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Using Gamification In Your Loyalty Program To Increase Customer Engagement

July 12, 2018 Gamification

Is your company ready to up its loyalty game? It’s no longer enough to simply offer customers a loyalty program, retailers should be using gamification to increase their customers’ participation and satisfaction with the program. Research conducted by TechValidate found that “30% of companies using gamification improved registration conversion rates by upwards of 50%.”


Gamification involves applying elements of game playing, such as narrative, points/rewards, strategy, and leaderboards to something that is not a game like a loyalty program. Gamification of a loyalty program capitalizes on human psychology to entice consumers to participate and stay engaged in the program and thus with the brand as well.

Gamification can be used to motivate consumers to do more than just make in store purchases. It can be used to incentivize participation in surveys that help retailers gain valuable market insight into what their customers really want, as well as their spending habits.

The reason that gamification of loyalty programs works so well is because it plays upon psychology and makes participation fun.

Using Gamification In Your Loyalty Program To Increase Customer Engagement



Gamification of a loyalty program creates a sense of competition, especially when that program involves share-worthy bragging rights like badges or titles. Loyalty programs can use gamification to make their members feel special by creating tiers or levels of participation that come with special rewards and incentives.


Why does crossing an item off of your to-do list feel so gratifying? According to something called The Zeigarnik Effect, people tend to think about uncompleted tasks more than completed ones because uncompleted tasks make us uncomfortable. Once a person completes a task they feel a sense of relief and accomplishment.

Loyalty programs that use gamification to break down larger goals into smaller tasks, also known as sequencing, makes the desired goal seem much more achievable. They also give consumers the satisfaction of completing many tasks, allowing them to draw lines through them on their mental to-do list.


People want to be where other people already are. Similarly, they want to shop where other people shop and belong to loyalty programs that people they know belong to. People are social creatures who desire to feel a sense of belonging. According to Colloquy, “27% of millennials would stay in a loyalty program because it has a competitive game or social aspect.”

Loyalty programs that use gamification to create teams formed through word of mouth referrals are leveraging social proof to drive engagement. Accenture Strategy’s report “Seeing Beyond The Loyalty Illusion: It’s Time You Invest More Wisely” concluded that “55% of U.S. consumers express loyalty by recommending the brands and companies they love to family friends.” Gamification can also be used to increase customers’ word of mouth referrals indirectly by posting reviews and/or endorsements on the retailer’s website or on social media.



The more complicated the rules of your company’s loyalty program, the less likely your customers will be to participate. Creating clear goals and an easy to redeem rewards structure will also increase consumer participation.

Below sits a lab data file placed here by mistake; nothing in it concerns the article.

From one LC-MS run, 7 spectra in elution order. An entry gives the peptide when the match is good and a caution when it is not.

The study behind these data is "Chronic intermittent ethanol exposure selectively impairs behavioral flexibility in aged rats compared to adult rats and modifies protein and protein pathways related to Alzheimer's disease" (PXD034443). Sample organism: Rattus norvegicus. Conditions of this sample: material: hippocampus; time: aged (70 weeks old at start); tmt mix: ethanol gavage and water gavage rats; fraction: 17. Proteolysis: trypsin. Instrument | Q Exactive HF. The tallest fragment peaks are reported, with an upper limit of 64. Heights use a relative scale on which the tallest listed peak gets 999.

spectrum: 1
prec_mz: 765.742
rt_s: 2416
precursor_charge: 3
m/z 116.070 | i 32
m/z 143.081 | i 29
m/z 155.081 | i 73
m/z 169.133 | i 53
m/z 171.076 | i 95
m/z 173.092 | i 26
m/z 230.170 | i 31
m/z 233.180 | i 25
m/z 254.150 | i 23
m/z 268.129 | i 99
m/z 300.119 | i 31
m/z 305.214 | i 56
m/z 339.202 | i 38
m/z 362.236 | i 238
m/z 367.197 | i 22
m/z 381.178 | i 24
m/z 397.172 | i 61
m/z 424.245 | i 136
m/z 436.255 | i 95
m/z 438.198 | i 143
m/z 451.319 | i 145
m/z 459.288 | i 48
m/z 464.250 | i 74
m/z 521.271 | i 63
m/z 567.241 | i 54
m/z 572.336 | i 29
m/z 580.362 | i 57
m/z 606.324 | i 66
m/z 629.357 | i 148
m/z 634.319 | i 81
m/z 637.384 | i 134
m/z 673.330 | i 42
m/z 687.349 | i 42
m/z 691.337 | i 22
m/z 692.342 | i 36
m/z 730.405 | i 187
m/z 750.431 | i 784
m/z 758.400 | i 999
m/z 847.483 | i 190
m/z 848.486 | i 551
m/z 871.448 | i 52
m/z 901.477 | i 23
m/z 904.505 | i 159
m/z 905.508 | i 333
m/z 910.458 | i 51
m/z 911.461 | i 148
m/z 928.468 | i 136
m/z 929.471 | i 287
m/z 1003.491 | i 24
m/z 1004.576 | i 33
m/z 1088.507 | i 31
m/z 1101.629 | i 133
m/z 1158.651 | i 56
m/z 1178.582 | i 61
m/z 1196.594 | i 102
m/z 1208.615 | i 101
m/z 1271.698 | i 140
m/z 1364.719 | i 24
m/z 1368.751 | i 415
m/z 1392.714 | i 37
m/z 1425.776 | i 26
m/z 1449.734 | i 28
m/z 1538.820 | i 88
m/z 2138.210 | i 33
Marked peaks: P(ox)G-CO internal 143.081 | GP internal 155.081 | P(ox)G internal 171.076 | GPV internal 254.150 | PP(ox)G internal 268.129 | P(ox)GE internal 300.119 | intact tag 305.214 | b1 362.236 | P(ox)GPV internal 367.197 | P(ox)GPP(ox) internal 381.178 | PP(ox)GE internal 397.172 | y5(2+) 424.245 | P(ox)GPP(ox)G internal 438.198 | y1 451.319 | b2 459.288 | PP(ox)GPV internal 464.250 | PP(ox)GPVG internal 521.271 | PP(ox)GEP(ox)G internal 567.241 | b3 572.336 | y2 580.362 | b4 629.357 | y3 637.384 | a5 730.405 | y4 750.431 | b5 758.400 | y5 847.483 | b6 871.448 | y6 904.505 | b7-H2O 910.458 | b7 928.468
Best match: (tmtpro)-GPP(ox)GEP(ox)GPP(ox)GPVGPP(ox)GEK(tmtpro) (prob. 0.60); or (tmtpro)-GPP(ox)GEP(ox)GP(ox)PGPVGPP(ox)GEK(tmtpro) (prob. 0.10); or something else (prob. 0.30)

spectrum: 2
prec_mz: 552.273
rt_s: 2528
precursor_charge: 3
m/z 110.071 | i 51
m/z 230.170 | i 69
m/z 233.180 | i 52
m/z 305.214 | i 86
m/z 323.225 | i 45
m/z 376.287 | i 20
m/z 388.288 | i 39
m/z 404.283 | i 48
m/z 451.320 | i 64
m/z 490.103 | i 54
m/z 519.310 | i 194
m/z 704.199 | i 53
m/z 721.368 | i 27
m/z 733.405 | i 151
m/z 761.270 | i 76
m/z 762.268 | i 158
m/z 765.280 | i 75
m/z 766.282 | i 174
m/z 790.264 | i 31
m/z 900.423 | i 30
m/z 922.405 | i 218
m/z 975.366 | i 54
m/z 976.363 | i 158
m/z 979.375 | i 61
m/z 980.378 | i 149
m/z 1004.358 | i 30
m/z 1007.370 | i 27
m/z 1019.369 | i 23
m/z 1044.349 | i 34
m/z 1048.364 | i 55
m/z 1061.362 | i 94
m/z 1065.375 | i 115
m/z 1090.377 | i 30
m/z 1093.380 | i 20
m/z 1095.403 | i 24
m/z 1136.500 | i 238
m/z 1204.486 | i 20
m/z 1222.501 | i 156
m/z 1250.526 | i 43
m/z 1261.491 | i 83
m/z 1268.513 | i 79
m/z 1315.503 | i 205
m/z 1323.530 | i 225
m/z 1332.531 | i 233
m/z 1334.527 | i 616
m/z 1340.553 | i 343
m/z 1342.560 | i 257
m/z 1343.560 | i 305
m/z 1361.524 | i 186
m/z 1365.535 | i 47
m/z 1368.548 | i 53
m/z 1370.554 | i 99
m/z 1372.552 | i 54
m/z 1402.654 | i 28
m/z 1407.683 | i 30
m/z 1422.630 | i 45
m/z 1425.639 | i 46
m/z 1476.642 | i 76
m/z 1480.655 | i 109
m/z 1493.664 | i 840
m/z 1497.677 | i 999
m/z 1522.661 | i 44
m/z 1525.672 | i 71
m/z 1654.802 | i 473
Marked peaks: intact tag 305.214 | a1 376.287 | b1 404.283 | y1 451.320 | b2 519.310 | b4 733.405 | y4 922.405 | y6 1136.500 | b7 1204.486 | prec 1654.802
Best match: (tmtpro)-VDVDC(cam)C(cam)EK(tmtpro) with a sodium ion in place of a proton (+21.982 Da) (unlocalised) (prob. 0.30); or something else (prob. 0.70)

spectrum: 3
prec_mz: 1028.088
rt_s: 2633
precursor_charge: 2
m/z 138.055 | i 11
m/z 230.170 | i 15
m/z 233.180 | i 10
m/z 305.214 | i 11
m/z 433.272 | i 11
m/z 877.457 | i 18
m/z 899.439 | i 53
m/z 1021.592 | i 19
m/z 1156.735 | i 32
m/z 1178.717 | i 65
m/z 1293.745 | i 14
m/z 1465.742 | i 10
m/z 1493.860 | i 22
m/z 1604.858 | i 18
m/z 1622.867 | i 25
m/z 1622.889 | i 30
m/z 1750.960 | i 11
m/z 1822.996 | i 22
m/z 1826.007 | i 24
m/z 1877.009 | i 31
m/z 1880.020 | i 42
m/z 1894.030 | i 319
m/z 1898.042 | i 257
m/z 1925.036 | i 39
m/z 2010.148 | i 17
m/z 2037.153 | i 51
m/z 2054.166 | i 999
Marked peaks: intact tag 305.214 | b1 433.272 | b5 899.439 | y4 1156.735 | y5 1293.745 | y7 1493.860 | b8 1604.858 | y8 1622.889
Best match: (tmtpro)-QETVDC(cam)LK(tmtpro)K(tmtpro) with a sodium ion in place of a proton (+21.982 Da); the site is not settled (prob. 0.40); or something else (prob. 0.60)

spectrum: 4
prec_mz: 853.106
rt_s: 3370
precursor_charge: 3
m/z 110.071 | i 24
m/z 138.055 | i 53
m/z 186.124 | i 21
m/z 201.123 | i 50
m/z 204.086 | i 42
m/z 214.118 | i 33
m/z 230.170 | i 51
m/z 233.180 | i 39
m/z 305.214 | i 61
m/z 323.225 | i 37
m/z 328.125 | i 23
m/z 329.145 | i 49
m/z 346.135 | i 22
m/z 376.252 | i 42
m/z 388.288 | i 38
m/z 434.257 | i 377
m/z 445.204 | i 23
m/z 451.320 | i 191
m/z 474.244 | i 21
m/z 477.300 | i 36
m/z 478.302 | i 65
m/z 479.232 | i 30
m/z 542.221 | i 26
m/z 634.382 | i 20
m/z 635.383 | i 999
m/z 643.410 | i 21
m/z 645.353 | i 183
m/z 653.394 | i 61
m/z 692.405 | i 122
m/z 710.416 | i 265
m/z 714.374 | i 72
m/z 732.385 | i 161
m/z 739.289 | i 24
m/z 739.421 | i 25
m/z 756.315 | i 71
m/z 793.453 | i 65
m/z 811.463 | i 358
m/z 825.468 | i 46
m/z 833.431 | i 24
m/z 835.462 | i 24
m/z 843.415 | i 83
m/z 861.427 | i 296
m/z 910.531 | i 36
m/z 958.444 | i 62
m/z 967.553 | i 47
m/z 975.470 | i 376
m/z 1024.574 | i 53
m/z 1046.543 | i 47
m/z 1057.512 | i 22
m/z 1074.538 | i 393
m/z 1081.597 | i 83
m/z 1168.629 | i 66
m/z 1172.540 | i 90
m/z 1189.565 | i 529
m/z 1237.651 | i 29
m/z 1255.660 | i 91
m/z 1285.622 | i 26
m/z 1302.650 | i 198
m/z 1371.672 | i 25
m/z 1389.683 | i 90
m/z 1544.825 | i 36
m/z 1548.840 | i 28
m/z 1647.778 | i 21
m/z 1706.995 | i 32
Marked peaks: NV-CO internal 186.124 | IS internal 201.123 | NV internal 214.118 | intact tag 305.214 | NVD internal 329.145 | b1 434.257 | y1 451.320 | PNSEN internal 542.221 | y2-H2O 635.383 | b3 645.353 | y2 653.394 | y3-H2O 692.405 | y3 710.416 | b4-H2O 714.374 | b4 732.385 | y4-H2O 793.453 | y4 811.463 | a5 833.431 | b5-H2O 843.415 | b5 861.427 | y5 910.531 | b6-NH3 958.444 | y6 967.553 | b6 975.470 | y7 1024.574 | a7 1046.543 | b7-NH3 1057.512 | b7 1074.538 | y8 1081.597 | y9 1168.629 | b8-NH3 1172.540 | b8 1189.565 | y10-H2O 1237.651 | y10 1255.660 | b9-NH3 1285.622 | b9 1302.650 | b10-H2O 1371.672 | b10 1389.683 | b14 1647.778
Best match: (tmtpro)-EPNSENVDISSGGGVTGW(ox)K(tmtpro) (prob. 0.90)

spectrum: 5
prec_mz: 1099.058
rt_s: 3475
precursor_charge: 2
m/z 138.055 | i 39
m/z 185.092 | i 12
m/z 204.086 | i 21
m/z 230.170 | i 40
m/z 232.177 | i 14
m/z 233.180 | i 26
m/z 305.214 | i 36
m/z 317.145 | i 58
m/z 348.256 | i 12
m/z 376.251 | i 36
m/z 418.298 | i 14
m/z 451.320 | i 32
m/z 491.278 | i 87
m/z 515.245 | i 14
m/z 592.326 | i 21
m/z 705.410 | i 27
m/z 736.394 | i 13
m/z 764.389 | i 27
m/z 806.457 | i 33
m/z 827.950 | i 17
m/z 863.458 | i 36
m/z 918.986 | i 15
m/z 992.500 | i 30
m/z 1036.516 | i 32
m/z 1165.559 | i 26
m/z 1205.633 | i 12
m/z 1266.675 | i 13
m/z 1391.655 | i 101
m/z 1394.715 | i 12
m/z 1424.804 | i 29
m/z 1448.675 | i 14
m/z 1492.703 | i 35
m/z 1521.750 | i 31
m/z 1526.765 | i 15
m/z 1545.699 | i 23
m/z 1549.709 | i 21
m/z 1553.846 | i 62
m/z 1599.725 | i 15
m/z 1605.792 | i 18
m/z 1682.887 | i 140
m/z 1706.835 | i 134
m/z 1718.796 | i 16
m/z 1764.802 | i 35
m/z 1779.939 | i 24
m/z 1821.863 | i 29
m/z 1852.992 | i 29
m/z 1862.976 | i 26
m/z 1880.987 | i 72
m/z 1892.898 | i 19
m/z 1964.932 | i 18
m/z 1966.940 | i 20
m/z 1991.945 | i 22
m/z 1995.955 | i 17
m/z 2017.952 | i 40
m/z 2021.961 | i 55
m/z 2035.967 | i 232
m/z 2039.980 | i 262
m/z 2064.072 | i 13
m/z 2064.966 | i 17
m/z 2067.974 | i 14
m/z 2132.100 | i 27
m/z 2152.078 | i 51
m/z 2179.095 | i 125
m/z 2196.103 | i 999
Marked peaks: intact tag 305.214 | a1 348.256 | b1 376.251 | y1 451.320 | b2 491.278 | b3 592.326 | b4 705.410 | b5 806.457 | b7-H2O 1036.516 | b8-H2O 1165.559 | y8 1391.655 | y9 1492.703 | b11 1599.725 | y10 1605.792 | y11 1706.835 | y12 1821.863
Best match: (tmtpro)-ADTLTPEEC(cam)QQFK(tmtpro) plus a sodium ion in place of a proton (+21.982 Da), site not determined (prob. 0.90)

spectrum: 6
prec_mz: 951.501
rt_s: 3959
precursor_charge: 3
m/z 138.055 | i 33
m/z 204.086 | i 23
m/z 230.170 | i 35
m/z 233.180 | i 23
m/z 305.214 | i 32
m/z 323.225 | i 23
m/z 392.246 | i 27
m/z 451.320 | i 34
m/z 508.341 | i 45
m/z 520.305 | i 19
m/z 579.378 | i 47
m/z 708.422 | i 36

If the loyalty program is too hard to understand or it takes too long to redeem rewards customers will stop participating. An in-depth loyalty census conducted by Colloquy in 2017 concluded that “57% left a program because it took too long to earn rewards.”


Using a leaderboard or status bar in the gamification of your loyalty program will give your customers visual cues that show them their progress and how close they are to earning the reward they are working towards. The closer a person perceives themselves to be from reaching a goal, the more likely they are to finish the necessary tasks to reach it.

A psychological effect called expectancy, is at play here. Expectancy dictates that “as the distance from the goal decreases, both the desirability and the feasibility of completion are believed to increase.”


The Endowed Progress Effect says that when you give a person a head start towards a goal, they are more likely to complete a task and reach the goal. Researchers Joseph C. Nunes and Xavier Drèze tested this psychological phenomenon in their study entitled, “The Endowed Progress Effect: How Artificial Advancement Increases Effort.”

They conducted an experiment with two control groups. They randomly distributed 300 loyalty stamp cards to customers at a metropolitan car wash. Half of the cards required eight stamps for eight additional car washes in order to receive a free car wash. The other half of the cards required ten stamps to receive a free car wash, however they already had two stamps already. This gave customers the impression of having a head start even though the goal of getting customers to purchase eight car washes remain unchanged.

The study showed that “the redemption rate for those possessing a card requiring 10 purchases, yet endowed with two stamps, was 34% versus just 19% for those who possessed a card requiring a total of eight purchases.” The perceived head start gave the customers the illusion that they only had to complete a task that was already started for them, versus having to start a new task. That gave customers the motivation to participate in the program.

Gamifying your loyalty program can dramatically increase the participation rate. Using elements of game play that capitalize on human psychology are extremely effective. So, if you want to win with your loyalty program, it’s time to get in the game.

This article was written by Loyal~n~Save, an omni-channel customer loyalty solution for retailers looking to increase customer retention and new customer acquisition.